has a very similar distribution. The North American genus Heuchera has sometimes apetalous flowers. Astilbe has 6 species in temperate Asia and north-eastern North America; A. japonica. is commonly grown in the spring as a pot-plant, and often misnamed Spiraea.
The order is frequently much extended to include other groups of genera differing in habit and more or less in general conformation from those to which the order is here confined, and which are then regarded as forming one of several tribes. Among these is the order Ribesiaceae, comprising one single genus Ribes, to which belong the gooseberry (R. Grossularia) and currants of gardens. These are shrubs with racemes of flowers which have only one whorl of stamens (isostemonous), an inferior unilocular ovary with two parietal placentas, and fruit a berry. Another is the Hydrangeaceae, to which belong Hydrangea (q.v.), Deutzia and Philadelphus, all well known garden plants; P. coronaries is the so-called Syringa or mock-orange. They are shrubs or trees with simple generally opposite leaves, 5-merous flowers with epigynous stamens and a 3- to 5-locular ova .
Escallonia, which represents a small group of genera with leathery gland-dotted leaves, is also often included.
SAXIFRAGE (Saxzfraga), a genus of plants which gives its name to the order of which it is a member. There are nearly 200 species distributed in the temperate and arctic parts of the northern hemisphere, frequently at considerable heights on the mountains, and also found on the Andes. They are mostly herbs with perennial root stocks and leaves in tufts or scattered on the flower-stalks. The arrangement of the Bowers is very various, as also are the size and colour of the flowers themselves. They have a flat or more or less cup-shaped receptacle, from the margin of which spring five sepals, five petals and ten (or rarely five) stamens. The pistil is often partly adherent to the receptacle, and is divided above into two styles; the ovules are numerous, attached to axile placentas; and the seed-vessel is capsular. Fifteen species are natives of Britain, some alpine plants of great beauty (S. oppositgfolia, S.ni1Jalis, S. aizoides, &c.), and others, like S. granulate, frequenting meadows and low ground, while S. tridactylites may be found on almost any dry wall. S. umbrosa is London Pride or St Patrick's Cabbage, a common garden plant, a native of the Spanish Peninsula and also of the mountains of W. and S.W. Ireland. Many species are in cultivation, including the Bergenias or M egaseas with their large fleshy leaves and copious panicles of rosy or pink flowers, the numerous alpine species, such as S. pyramidal is, S. cotyledon, &c., with tall panicles studded with white flowers, and many others, most of them adapted for rockwork.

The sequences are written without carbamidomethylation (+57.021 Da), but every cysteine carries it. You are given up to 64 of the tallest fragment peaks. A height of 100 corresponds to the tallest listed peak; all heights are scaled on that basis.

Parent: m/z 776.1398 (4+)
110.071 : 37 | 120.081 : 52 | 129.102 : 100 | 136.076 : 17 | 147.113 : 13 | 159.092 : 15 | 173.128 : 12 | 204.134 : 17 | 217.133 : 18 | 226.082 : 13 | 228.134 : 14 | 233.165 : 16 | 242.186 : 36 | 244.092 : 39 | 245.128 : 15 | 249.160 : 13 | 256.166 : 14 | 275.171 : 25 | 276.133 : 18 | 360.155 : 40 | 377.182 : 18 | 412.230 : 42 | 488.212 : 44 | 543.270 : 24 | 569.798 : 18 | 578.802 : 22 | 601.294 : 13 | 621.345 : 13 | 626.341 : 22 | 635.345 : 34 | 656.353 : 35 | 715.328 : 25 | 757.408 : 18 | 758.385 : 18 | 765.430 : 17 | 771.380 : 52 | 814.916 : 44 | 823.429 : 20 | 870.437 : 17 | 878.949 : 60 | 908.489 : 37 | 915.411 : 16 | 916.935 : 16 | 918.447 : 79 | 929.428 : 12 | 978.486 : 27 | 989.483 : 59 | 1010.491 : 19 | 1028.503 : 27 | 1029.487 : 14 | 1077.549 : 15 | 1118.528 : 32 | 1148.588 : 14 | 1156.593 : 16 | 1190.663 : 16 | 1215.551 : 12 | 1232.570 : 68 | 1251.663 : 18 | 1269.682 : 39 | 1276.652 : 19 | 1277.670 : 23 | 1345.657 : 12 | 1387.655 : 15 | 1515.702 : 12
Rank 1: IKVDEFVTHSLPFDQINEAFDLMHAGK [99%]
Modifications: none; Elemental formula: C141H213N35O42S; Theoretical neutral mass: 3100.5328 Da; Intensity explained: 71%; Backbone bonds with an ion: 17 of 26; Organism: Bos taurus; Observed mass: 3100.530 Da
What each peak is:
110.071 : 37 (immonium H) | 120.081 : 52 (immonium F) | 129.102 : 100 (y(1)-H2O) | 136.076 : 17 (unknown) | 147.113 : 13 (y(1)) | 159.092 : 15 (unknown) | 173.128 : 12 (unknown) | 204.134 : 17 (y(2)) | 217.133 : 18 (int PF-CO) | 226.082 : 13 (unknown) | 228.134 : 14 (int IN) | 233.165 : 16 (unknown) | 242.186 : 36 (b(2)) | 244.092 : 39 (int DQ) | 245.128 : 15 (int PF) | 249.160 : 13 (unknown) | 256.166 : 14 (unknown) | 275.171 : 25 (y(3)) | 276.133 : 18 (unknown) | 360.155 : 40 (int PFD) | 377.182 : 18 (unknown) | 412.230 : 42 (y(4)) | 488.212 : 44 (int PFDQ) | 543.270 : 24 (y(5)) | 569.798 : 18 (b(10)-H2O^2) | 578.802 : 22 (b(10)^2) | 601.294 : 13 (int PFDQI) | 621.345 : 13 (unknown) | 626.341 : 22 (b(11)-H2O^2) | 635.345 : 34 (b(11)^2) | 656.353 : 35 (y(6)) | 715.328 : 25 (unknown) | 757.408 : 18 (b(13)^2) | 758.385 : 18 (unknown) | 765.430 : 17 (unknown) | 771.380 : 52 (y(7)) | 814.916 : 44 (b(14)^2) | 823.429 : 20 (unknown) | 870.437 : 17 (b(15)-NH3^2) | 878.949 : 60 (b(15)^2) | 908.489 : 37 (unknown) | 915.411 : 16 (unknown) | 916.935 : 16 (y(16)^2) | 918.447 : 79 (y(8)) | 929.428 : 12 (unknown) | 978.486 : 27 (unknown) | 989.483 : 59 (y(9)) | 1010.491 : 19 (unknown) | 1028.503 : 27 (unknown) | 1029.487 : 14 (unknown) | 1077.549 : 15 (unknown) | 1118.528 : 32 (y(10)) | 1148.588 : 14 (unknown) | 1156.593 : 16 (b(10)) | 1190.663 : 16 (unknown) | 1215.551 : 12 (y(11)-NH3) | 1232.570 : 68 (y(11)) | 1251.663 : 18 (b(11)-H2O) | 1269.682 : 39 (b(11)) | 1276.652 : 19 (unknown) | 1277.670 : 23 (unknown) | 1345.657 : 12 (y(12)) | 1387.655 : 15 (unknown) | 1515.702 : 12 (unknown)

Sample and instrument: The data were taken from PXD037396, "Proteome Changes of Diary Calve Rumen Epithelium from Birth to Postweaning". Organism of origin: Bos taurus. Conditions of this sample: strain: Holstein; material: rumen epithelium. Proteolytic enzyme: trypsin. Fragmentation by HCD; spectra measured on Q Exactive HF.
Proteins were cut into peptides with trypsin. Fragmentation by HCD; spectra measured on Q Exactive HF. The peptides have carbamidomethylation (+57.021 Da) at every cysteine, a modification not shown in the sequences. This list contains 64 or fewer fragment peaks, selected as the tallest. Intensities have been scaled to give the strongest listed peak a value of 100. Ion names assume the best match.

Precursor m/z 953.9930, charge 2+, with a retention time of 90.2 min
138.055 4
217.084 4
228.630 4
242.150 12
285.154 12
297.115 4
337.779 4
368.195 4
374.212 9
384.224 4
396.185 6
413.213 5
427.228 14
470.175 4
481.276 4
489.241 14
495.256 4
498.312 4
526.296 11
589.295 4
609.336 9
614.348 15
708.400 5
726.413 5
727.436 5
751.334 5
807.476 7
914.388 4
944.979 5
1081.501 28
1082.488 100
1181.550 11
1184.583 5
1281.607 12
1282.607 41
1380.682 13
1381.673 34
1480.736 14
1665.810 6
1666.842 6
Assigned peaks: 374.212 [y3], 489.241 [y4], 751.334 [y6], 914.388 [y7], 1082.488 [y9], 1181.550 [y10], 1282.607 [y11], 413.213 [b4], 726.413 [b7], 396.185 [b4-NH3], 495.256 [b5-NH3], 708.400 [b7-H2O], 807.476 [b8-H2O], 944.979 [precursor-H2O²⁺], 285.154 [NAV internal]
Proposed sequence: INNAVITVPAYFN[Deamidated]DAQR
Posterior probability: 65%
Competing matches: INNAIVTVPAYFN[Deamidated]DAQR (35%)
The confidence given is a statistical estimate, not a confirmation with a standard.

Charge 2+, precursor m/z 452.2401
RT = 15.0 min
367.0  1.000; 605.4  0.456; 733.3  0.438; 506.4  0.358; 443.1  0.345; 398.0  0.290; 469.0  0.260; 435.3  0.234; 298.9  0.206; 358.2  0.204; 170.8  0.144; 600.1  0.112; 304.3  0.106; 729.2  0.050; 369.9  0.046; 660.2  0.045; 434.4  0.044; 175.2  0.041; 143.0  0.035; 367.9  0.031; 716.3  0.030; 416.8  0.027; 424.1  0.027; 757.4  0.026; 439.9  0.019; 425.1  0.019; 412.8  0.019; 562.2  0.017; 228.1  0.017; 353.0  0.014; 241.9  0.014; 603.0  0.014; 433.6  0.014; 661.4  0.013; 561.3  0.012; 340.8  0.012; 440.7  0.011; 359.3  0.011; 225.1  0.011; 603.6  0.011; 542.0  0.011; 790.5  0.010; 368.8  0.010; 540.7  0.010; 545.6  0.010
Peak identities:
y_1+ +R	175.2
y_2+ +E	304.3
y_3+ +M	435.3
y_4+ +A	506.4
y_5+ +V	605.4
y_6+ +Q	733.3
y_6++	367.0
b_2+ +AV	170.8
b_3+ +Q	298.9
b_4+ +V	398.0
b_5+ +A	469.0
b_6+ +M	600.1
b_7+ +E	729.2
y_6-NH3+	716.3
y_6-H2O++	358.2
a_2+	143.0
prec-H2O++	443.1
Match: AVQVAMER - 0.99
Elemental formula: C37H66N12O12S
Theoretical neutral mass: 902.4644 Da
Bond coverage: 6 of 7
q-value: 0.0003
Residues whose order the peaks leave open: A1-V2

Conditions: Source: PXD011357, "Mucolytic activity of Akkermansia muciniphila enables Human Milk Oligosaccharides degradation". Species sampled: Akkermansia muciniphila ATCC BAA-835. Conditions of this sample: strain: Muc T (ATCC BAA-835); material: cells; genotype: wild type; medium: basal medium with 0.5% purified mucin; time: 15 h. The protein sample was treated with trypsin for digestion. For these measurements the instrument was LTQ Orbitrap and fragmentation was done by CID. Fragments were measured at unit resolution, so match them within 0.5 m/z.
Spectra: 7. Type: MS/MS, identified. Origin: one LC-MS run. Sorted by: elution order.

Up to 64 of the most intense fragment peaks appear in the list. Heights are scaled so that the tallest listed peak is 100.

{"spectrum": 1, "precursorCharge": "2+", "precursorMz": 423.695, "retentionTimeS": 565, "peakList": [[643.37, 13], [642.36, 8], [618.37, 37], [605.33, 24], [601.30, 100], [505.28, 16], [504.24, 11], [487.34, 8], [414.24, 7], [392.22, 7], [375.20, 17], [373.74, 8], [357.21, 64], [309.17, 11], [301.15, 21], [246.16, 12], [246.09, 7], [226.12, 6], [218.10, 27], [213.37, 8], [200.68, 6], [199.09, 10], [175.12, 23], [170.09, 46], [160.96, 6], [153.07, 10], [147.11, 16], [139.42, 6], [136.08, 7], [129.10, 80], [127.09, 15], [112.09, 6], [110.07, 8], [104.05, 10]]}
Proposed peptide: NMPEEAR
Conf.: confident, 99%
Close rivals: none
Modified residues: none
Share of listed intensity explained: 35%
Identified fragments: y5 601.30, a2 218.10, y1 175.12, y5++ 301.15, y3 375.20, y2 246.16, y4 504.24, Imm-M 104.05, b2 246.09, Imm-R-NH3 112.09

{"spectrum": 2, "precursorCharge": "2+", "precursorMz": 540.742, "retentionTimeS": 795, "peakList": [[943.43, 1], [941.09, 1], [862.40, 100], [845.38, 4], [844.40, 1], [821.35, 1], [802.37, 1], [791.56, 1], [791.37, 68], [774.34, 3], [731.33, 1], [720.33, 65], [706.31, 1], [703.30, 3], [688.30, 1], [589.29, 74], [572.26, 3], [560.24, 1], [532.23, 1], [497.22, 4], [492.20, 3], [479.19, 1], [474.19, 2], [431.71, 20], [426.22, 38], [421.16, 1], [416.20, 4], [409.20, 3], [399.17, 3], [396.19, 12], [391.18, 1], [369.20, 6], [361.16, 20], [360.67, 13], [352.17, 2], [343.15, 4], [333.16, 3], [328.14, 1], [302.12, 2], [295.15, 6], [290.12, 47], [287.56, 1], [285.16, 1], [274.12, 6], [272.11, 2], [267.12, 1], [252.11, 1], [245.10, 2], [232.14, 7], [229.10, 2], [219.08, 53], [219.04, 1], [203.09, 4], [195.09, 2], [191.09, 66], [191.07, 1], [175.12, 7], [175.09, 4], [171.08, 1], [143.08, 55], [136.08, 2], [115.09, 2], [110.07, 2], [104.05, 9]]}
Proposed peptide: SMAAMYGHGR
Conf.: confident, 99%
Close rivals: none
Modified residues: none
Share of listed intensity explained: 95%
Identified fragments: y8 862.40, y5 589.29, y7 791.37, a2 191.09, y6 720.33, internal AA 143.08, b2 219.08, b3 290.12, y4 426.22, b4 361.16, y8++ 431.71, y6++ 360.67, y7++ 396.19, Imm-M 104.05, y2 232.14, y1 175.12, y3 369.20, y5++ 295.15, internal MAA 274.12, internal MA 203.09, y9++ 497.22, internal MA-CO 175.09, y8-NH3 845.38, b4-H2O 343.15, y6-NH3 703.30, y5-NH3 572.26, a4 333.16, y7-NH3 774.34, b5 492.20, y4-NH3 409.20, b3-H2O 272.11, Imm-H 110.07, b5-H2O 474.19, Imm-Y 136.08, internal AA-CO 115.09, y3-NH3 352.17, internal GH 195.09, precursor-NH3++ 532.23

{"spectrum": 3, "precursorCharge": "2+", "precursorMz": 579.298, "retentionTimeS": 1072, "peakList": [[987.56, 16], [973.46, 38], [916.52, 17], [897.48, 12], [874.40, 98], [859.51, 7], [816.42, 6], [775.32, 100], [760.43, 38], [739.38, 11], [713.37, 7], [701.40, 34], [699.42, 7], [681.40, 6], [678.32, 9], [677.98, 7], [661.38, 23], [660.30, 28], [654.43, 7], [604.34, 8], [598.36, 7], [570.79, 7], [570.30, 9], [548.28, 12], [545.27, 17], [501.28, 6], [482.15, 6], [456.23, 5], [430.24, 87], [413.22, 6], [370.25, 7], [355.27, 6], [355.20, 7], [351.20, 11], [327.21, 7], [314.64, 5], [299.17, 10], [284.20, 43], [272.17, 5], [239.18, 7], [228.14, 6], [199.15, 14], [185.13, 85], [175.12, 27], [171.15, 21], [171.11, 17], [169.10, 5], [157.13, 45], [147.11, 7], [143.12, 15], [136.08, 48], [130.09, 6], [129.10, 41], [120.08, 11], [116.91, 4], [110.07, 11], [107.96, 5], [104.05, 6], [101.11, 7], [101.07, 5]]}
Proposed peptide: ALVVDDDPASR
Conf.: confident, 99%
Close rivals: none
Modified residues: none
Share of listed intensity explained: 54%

SAXO GRAMMATICUS (c. 1150-c. 1206), Danish historian and poet, belonged to a family of warriors, his father and grandfather having served under Valdemar I., king of Denmark (d. 1182). Brought up for the clerical profession, Saxo entered the service of Archbishop Absalon about 1180, and remained in that capacity until the death of Absalon in 1201. It was at the archbishop's instigation that he began, about 1185, to write the history of the Danish Christian kings from the time of Sweyn Astridson (d. 1076), but later Absalon prevailed on'Phim to write also the history of the earlier heathen times, and to combine both into a great work, Gesta Danorum, or Historia Danica. The archbishop died before the work was finished, and therefore the preface, written about 1208, dedicates the work to his successor Archbishop Andreas, and to King Valdemar II. Nothing else is known about Saxo's life and person; a chronicle of 1265 calls him “ mirae et urbanae eloquentiae clericus ”; and an epitome of his work from about 134O describes him as “ egregius grammaticus, origine Sialandicus.” That he was a native of Zealand is probably correct, inasmuch as, whereas he often criticizes the Iutlanders and the Scanians, he frequently praises the Zealanders. The surname of “ Grammaticus” is probably of later origin, scarcely earlier than 1500, apparently owing to a mistake. The title of “ provost of Roskilde, ” given him in the 16th century, is also probably incorrect, the historian being confounded with an older contemporary, the provost of the same name. Saxo, from his apprenticeship as the archbishop's secretary, had acquired a brilliant but somewhat euphuistic Latin style, and wrote fine Latin verses, but otherwise he does not seem to have had any very great learning or extensive reading. His models of style were Valerius Maximus, Tustin and Martianus Capella, especially the last. Occasionally he mentions Bede, Dudo of St Quentin and Paulus Diaconus, but he does not seem to have studied them or any other historical works thoroughly. His' sources are partly Danish traditions and songs, partly the statements of Archbishop Absalon, partly the accounts of Icelanders and, lastly, some few earlier sources, lists of Danish kings and short chronicles, which furnished him with some reliable chronological facts. He considered traditions as history, and therefore made it his chief business to recount and arrange these, and his work is a loosely connected series of biographies of Danish kings and heroes.